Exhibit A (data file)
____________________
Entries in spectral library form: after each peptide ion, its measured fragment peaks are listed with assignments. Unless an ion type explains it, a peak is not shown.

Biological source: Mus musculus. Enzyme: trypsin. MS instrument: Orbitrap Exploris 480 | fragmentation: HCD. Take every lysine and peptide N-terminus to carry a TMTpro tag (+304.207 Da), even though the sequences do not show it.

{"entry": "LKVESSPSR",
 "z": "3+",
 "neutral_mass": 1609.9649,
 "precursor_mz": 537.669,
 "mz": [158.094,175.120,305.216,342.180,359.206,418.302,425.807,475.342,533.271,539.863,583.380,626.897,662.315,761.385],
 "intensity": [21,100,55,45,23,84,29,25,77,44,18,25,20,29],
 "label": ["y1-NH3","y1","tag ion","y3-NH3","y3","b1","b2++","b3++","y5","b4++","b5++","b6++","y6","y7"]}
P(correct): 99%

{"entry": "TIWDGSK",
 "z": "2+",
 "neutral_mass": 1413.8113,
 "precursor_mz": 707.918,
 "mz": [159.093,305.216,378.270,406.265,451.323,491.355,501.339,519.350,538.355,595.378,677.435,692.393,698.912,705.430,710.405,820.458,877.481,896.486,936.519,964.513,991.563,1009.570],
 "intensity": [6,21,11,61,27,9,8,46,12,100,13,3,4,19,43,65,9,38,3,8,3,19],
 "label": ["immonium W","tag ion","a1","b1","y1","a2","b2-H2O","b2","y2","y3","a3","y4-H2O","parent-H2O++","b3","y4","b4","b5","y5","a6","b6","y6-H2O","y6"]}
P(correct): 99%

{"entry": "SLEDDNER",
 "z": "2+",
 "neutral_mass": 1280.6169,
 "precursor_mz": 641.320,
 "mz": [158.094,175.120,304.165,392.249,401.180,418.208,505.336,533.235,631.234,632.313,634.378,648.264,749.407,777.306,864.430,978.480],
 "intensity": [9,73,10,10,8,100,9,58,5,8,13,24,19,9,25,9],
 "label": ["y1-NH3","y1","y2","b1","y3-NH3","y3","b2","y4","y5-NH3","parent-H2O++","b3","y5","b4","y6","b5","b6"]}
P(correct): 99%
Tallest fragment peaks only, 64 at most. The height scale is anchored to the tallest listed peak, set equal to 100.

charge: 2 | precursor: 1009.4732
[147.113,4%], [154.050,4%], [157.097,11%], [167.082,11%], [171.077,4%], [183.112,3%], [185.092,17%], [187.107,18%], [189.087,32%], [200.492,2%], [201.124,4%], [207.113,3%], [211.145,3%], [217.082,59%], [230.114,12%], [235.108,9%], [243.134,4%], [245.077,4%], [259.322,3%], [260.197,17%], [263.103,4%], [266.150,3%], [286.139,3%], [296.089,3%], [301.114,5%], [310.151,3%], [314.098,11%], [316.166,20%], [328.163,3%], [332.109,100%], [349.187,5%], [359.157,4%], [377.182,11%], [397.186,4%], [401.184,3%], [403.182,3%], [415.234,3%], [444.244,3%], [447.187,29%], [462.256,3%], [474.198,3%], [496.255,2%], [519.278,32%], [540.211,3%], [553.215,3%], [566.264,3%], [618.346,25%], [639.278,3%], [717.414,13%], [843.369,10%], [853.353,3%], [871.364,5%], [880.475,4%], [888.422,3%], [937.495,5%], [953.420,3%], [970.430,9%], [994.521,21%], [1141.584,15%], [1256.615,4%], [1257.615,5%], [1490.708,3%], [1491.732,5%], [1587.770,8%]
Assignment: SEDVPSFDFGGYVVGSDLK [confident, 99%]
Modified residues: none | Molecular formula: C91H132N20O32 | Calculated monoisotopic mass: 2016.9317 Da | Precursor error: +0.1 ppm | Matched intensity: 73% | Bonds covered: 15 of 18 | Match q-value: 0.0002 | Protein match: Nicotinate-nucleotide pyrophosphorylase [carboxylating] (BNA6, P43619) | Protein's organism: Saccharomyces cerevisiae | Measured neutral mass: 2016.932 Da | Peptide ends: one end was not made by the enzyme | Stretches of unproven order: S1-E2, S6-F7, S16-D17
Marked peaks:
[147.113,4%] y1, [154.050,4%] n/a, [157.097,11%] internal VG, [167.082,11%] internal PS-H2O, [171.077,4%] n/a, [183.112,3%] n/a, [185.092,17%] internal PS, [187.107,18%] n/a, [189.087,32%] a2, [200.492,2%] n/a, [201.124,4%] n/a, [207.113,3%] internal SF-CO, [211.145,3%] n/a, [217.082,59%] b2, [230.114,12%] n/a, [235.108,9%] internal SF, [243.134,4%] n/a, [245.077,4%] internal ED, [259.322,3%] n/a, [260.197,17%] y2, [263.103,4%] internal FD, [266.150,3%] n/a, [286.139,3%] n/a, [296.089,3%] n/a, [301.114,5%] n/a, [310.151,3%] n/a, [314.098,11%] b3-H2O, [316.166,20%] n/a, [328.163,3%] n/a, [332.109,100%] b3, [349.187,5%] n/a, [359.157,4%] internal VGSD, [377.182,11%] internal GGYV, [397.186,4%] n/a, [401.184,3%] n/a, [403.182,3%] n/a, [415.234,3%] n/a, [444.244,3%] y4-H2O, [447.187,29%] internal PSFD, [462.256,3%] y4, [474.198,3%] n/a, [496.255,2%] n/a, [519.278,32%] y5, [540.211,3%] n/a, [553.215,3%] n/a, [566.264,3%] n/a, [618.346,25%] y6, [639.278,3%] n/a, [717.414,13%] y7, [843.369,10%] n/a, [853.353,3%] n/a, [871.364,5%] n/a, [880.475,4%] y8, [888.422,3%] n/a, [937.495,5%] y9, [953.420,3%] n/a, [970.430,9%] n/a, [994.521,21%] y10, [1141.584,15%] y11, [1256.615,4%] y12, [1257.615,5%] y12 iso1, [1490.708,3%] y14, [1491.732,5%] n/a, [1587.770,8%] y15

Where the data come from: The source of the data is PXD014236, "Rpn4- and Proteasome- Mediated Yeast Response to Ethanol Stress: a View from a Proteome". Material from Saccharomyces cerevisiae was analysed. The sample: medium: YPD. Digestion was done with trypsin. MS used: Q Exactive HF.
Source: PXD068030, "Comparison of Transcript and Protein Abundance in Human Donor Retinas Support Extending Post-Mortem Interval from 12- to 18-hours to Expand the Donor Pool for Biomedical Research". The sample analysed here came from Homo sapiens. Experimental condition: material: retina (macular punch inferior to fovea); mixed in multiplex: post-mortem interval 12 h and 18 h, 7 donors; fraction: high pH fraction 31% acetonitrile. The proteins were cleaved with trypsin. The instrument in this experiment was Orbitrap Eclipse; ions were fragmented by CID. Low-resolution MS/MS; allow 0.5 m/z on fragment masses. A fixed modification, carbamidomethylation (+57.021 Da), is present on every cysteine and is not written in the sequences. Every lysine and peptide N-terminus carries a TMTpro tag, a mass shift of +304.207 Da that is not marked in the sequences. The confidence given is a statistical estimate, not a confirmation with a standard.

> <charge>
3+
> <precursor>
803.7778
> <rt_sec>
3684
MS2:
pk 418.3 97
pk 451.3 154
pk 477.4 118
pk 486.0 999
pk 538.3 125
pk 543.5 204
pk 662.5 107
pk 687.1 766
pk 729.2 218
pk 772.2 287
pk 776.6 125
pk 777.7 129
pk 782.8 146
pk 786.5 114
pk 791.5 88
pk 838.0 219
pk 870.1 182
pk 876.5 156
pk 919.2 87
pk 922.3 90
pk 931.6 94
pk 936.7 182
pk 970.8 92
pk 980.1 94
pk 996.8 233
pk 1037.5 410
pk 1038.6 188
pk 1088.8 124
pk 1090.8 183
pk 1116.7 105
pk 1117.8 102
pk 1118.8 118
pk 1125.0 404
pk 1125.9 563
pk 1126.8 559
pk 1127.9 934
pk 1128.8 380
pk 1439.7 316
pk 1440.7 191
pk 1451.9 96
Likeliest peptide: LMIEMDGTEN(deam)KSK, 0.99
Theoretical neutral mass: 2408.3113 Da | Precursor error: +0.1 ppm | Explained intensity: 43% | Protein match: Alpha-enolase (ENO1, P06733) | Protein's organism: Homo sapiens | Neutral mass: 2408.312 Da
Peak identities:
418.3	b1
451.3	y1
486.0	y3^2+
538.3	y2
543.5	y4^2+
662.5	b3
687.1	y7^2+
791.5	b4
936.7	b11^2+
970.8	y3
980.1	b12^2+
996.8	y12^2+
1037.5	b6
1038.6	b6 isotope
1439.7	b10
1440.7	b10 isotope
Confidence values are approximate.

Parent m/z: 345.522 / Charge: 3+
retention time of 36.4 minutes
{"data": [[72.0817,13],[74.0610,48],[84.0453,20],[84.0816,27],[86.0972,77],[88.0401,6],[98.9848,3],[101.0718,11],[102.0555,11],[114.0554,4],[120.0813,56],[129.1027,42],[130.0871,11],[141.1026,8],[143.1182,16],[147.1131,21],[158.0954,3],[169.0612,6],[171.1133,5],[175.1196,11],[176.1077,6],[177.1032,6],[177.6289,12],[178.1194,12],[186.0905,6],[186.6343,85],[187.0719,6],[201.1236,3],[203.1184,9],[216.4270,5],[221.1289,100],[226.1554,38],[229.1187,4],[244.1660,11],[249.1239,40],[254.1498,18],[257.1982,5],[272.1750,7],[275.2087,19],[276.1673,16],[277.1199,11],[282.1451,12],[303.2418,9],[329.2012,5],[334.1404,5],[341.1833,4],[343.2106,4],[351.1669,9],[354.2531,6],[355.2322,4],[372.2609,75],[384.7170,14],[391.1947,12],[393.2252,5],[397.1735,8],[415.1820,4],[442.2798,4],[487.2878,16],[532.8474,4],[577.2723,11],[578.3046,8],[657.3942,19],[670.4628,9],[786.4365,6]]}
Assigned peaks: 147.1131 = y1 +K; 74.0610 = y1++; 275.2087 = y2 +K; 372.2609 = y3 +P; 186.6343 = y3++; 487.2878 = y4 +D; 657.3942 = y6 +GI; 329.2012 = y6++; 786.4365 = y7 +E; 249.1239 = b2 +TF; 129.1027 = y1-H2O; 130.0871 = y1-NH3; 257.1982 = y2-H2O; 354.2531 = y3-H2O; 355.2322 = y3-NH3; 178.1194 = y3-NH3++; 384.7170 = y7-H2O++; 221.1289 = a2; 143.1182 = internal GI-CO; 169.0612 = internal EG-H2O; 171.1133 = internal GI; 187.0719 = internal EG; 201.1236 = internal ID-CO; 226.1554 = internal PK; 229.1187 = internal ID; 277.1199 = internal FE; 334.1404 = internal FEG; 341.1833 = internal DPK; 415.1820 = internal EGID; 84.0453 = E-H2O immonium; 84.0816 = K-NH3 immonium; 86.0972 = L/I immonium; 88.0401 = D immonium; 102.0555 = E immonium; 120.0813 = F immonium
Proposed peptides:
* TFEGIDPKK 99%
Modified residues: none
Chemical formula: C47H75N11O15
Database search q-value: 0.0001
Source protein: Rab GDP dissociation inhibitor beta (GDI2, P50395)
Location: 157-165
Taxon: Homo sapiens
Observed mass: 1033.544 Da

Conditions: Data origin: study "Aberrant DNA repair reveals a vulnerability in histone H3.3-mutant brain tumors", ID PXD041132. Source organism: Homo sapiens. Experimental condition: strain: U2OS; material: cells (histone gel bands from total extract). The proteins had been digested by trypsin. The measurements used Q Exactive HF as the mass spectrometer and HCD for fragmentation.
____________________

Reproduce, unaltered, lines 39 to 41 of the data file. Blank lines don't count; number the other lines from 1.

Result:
803.7778
> <rt_sec>
3684